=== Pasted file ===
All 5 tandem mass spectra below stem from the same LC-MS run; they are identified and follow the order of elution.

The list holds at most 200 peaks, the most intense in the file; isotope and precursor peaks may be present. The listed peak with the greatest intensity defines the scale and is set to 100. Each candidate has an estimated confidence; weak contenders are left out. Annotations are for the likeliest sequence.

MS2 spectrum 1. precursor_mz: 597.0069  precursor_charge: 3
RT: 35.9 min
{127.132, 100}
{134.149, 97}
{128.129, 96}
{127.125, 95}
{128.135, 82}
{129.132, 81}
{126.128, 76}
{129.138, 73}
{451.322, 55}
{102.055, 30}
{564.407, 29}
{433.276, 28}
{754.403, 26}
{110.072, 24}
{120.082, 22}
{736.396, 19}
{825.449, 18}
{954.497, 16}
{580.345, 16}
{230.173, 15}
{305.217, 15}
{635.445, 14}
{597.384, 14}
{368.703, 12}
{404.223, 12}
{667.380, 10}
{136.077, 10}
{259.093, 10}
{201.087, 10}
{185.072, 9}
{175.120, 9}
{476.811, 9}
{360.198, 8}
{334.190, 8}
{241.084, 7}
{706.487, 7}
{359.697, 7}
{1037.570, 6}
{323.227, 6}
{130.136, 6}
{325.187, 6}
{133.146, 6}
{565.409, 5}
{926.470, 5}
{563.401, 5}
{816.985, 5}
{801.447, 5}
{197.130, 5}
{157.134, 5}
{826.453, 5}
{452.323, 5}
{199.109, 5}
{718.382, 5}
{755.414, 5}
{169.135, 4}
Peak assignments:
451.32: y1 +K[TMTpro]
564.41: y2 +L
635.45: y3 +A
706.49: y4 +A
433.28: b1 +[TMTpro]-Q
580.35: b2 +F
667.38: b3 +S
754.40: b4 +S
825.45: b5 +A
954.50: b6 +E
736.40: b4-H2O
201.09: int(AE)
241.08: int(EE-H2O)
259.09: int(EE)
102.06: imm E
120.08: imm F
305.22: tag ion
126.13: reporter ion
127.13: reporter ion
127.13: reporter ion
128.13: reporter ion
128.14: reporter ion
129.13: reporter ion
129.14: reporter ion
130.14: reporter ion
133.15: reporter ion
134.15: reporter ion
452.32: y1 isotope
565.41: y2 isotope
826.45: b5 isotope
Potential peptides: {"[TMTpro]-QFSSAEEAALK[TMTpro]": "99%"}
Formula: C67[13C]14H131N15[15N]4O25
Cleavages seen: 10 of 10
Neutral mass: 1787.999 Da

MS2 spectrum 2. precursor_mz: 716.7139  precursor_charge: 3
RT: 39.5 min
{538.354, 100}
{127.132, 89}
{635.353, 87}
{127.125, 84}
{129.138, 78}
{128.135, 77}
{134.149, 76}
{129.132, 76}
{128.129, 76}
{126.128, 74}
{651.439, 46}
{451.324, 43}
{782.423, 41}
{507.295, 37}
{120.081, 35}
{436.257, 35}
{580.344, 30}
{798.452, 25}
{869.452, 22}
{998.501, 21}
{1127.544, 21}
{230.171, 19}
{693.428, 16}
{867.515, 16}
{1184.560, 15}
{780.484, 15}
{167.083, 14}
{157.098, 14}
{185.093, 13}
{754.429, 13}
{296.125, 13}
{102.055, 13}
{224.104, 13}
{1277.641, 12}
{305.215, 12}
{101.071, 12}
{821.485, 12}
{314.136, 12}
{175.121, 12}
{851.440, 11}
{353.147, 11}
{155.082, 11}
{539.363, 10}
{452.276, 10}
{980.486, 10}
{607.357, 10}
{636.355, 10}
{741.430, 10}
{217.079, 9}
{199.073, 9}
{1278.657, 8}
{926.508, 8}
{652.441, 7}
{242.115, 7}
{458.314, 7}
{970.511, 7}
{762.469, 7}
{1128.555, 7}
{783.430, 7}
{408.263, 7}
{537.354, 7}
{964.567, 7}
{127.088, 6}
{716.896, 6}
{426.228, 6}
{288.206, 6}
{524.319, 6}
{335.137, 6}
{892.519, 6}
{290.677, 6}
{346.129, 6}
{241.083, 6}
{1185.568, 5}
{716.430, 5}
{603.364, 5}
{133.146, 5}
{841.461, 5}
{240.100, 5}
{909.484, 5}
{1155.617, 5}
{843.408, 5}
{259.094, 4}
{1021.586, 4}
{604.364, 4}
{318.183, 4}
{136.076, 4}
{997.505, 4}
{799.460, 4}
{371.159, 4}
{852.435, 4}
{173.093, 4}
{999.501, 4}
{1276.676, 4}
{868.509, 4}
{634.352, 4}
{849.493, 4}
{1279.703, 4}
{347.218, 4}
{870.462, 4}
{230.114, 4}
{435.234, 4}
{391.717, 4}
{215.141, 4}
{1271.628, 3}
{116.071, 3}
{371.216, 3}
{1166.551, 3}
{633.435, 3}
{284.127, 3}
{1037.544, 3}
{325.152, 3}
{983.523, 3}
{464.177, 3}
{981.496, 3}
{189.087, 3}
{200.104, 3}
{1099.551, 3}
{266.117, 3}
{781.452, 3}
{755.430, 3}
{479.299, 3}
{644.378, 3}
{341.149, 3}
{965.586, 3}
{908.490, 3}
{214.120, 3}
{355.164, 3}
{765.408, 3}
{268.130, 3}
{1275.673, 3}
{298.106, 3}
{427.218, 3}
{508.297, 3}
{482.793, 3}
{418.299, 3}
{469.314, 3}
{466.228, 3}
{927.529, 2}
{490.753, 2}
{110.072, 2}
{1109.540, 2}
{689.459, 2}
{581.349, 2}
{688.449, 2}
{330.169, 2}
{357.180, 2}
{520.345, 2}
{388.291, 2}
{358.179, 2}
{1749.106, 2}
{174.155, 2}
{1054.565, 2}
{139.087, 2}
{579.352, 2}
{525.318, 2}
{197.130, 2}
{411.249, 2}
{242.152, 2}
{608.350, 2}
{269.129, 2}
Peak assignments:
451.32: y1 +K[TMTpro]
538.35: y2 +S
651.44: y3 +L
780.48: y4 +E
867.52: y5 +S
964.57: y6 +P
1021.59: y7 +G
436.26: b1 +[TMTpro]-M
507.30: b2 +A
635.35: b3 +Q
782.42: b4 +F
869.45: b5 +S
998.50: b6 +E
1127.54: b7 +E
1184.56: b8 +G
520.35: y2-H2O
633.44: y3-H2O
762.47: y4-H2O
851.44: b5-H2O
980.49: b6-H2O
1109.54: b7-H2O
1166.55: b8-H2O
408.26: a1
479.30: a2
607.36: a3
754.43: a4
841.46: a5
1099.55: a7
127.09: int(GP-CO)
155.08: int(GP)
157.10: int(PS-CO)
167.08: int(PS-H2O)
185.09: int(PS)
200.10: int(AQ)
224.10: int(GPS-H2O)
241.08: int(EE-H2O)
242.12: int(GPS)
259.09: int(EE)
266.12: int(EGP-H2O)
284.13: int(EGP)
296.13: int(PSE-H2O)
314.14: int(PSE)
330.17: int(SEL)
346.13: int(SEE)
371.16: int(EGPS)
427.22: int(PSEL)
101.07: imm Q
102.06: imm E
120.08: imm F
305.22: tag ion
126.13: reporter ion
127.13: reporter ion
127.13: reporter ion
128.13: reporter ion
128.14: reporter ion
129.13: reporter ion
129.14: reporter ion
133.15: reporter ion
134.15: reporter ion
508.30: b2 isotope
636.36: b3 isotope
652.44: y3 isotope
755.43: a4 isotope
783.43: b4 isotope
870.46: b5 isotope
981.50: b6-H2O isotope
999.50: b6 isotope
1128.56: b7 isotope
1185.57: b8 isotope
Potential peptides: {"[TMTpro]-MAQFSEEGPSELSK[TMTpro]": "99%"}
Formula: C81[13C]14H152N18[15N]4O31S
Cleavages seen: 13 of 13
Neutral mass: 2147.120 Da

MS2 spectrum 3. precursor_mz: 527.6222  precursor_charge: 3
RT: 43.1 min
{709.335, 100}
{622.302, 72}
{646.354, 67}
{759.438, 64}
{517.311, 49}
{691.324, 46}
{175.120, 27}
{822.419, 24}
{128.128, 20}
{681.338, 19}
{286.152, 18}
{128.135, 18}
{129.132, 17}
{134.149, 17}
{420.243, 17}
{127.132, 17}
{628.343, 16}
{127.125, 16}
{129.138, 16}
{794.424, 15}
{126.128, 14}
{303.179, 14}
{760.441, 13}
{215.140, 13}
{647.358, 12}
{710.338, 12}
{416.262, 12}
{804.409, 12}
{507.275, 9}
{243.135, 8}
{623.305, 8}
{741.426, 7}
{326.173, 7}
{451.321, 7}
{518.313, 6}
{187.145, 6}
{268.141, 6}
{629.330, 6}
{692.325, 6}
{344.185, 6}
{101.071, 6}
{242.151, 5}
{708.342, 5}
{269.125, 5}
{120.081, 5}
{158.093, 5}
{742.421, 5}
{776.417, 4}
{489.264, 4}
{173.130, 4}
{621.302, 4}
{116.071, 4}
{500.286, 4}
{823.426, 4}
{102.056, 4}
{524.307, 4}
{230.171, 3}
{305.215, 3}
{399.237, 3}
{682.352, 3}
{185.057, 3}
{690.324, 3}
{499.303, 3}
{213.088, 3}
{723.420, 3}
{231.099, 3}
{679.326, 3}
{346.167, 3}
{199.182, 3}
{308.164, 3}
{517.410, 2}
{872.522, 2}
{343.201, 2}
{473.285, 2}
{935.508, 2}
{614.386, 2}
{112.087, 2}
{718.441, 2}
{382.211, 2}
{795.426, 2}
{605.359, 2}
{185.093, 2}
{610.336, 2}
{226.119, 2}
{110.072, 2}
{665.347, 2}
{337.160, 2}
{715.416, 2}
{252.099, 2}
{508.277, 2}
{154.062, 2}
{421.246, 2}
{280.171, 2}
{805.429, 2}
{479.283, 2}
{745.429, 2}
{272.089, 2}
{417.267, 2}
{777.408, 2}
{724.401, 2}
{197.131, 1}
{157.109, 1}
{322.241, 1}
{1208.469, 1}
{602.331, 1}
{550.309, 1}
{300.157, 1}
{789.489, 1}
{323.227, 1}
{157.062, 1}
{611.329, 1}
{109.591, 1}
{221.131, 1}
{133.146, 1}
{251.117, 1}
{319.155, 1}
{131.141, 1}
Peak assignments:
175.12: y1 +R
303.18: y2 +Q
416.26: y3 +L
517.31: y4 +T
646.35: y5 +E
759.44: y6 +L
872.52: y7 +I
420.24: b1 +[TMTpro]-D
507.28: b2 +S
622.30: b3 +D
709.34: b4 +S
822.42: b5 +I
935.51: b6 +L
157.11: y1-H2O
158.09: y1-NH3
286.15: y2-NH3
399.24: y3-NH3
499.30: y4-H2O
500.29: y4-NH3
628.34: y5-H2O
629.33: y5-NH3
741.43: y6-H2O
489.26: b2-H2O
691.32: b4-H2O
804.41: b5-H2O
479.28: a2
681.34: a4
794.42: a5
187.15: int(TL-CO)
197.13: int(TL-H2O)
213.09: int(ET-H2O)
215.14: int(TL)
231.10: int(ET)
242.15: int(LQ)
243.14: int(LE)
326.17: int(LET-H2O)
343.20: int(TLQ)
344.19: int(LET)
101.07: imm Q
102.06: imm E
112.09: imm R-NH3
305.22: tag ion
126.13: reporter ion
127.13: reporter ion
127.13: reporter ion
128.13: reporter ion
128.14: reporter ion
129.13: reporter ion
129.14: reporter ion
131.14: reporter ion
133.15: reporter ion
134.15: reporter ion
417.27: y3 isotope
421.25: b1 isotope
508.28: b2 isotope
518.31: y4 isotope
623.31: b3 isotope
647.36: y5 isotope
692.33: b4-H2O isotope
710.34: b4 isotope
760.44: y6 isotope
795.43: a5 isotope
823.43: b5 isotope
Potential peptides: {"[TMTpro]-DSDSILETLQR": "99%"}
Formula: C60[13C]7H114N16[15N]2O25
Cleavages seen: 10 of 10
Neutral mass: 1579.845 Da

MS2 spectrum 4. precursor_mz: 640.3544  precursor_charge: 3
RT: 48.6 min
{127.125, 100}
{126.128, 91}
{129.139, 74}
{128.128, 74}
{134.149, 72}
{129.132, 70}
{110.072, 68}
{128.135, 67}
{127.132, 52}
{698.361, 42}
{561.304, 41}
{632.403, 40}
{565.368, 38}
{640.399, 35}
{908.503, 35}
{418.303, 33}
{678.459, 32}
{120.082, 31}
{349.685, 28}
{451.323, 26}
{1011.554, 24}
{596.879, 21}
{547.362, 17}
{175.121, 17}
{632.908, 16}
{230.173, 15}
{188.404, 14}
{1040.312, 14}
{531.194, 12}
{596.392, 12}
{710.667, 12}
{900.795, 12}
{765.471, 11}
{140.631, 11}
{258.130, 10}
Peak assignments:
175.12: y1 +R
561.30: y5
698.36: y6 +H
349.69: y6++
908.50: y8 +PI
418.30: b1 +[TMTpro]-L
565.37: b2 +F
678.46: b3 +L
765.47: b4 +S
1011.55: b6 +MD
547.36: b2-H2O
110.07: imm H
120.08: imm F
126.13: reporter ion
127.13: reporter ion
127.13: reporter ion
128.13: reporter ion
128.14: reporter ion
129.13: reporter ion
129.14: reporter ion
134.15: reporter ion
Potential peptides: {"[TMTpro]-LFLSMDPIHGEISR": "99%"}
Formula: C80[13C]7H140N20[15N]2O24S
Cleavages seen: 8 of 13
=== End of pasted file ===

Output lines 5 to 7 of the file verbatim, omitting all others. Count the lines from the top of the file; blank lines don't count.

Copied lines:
{127.132, 100}
{134.149, 97}
{128.129, 96}